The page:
05 February 2014

Why Wojciech is the best keeper in the Prem. Period.

I was going to qualify that statement by including the term "young" both in deference to Petr Cech's reputation, longevity, and statistics until I took a closer look at them. Simply put, without making grandiose statements meant to be handed down through the ages, Wojciech Szczesny is the Prem's best keeper 2013-14. With fourteen matches left to be played, things can change, but at the moment, no team owes as much to its keeper as Arsenal does to Szcz.

We'll get a quick statistic overview out of the way. As you can see from the chart below, I've looked at six of the Prem's best-performing keepers to date. A few notable exceptions include Newcastle's Tim Krul, whose goals-conceded average of 1.29 knocks him out, and Tottenham's Hugo Lloris, whose average is even worse at 1.34. What stands out? Szczesny has claimed a clean sheet in almost half of his Prem matches—11 of 24—and he's done so while facing more PKs than anyone except Tim Everton's five. Other candidates, such as Cech or Boruc (the only keepers with superior goals-conceded averages), haven't faced any PKs at all and face far-fewer shots per game than does Szczesny. Therefore, whereas Szczesny's goals-against average is third-best, he's kept it that low while facing more shots per game than anyone except de Gea and Mignolet, and their goals-against averages are the worst of anyone I thought to include.  Sorry, Hugo and all the rest.
Player
Games
Clean Sheets
Conceded
Conceded (avg.)
Shots (avg.)
PKs
faced
Whoscored
Rating
Szczesny
24
11
21
0.88
11.5
4
7.09
Cech
24
10
20
0.83
10.3
0
6.72
De Gea
24
7
29
1.21
11.75
0
6.61
Howard
23
10
23
1.00
11.13
    5     
6.77
Hart
17
5
20
1.18
10.2
0
6.61
Mignolet
24
7
29
1.21
13
1
6.72
Boruc
17
8
12
0.71
8.89
0
6.74

After all, at the end of a match, a keeper's job is to keep the ball out of the net. The more often he does so, as a ratio of shots faced to goals conceded, the better he is at his job. By this standard, it's hard to make a case for anyone being superior to Szczesny at this point of the season. His Polish compatriot, Artur Boruc, for example, sports an impressive 0.71 goals-conceded average, but does so thanks in part to facing the lost number of shots per game among the keepers considered. Joe Hart has conceded fewer goals but has played seven fewer matches. Cech has conceded one less goal but also has one less clean sheet and hasn't faced any penalty-kicks. Could he face four PKs and save all of them to preserve that goals-against average? If the small-bore stats don't support my case, the ace up my sleeve is records, and of course, without trumpeting it from the hilltops, no one has a better record than does Sczcesny. We are, after all, top of the table, thanks in no small parts to his efforts.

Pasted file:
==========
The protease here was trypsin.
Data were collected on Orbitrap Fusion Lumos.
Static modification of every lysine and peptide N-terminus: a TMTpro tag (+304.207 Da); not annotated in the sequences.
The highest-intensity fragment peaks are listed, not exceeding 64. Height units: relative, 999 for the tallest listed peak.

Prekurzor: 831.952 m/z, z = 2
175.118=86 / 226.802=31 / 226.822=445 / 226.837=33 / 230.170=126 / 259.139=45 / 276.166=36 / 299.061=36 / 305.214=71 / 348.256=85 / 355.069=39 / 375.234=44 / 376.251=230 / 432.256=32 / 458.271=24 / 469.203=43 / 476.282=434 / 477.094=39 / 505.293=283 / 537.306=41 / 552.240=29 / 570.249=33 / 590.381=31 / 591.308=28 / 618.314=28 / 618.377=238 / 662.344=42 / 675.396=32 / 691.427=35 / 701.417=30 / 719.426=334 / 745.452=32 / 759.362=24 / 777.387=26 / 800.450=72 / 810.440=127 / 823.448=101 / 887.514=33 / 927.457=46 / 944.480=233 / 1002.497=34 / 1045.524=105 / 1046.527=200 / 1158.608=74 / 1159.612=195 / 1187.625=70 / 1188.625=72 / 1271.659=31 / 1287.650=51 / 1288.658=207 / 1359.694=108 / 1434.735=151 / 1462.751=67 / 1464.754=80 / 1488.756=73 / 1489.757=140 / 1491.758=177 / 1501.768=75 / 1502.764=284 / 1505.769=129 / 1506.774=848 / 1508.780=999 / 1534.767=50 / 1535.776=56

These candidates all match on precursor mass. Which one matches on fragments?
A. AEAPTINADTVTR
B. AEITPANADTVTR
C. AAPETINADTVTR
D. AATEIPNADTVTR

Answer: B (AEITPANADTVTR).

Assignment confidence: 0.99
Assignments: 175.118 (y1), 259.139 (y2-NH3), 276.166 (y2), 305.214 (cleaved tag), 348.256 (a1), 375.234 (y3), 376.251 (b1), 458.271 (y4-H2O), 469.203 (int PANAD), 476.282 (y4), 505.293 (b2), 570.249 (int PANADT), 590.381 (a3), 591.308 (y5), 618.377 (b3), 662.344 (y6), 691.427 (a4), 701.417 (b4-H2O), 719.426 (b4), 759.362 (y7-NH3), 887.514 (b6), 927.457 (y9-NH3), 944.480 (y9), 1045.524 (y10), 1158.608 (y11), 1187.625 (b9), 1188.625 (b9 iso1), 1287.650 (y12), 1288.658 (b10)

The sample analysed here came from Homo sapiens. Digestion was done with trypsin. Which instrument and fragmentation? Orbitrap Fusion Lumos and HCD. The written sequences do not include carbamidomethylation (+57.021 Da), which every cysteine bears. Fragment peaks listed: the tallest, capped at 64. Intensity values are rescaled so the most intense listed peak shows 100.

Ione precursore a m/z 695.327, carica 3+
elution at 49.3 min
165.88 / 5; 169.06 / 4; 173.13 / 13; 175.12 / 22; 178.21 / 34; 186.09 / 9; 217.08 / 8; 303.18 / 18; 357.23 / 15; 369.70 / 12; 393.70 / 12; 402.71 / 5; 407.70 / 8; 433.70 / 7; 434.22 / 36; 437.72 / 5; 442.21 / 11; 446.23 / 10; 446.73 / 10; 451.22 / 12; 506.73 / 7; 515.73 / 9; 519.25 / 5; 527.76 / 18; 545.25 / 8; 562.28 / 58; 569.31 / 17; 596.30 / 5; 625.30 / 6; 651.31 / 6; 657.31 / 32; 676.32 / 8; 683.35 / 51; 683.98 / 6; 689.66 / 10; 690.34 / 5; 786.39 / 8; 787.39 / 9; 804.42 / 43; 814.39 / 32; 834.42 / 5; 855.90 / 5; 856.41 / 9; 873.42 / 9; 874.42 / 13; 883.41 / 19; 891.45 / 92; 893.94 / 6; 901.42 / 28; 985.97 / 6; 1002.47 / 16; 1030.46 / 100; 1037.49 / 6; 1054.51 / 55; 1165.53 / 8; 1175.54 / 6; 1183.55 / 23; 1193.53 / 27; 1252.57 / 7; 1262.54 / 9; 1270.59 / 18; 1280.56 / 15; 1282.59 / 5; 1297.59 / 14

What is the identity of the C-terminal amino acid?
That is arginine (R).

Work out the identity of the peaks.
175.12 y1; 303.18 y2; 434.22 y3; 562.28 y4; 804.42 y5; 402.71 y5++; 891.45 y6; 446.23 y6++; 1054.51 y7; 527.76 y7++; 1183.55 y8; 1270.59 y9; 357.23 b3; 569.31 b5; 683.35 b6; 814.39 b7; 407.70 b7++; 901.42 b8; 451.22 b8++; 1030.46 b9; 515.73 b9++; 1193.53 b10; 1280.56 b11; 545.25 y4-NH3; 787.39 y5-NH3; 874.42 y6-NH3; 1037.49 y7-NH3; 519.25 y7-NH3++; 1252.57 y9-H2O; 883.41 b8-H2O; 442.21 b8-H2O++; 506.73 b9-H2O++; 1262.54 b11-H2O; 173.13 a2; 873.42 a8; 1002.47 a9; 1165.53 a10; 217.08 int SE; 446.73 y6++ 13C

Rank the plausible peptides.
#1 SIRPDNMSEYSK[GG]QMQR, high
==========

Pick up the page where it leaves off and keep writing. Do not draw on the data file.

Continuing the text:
Statistics, even the team's overall record, only tell part of the story, and the rest of the story is a more personal one. Even at the still-tender age of 23, Szcz has emerged as a far-more confident, consistent, and astute player. That first quality, his confidence, has been both a blessing and a curse; it propels him to attempt audacious plays, charging off his line or making lighting-quick reflex saves, but it has all too often seen him forgo the simple or technically sound, resulting in a goal for the opposition. Confidence is, of course, key to any player's performance, but Szczesny has had to learn, and is still learning, how to temper that confidence before it becomes hubris. Thus far, he seems to have done that, distilling that confidence into concentration and consistency. Of course, he is still capable of a breath-taking and game-saving stop. One of many differences between this year and last comes from that consistency. Aside from the parody of a match that was Man City, there has been only three matches in which he's conceded more than one goal—Aston Villa, Dortmund, and Southampton away. That's an impressive record.

Concentration, consistency, attitude. In past seasons, a goal conceded would result in Szczesny quietly retrieving the ball, a look of rueful regret on his face. This year, however, he seems far-more assertive in communicating with his defenders despite being far and away the youngest player in the area. He's barking instructions, calling out players, making sure players are marked and lanes filled. When teams have scored, it's usually been because of letting an opponent run into the box unmarked or failing to track back to cover the weak-side on a counter-attack, and Szczesny has been left in the crosshairs of an opponent with little to do but slot or blast home. Even then, remarkably, he has come up with stop after stop after stop.  You can see for yourself in this highlight-video, which shows some of Szczesny's best saves.



Of course, you can put together a highlight-video that proves anything, even that Tottenham are good. However, in this case, the converse is almost impossible—you'd be hard-pressed to put together a lowlight-video of Szczesny's performance this season That's a testament to his growth, to his commitment, and to his potential; it's also testament to Arsène's vision as Szczesny has been with Arsenal since he was 16 and has come up through the reserves and making his first first-team appearance in 2009.

His ongoing development and maturation, especially in the last 12 months since his demotion, have been remarkable. It's been enough, along with the slow, almost imperceptible ebbing of older keepers like Boruc, Howard, and Cech, and along with the growing pains of other younger keepers like Hart, de Gea, and Mignolet, to let Szczesny stand atop the heap of keepers, best in the Prem. Even more exciting is the idea that he's still beginning to scratch the surface of the potential borne of his youth, just beginning to plumb the depths of wisdom that come from experience.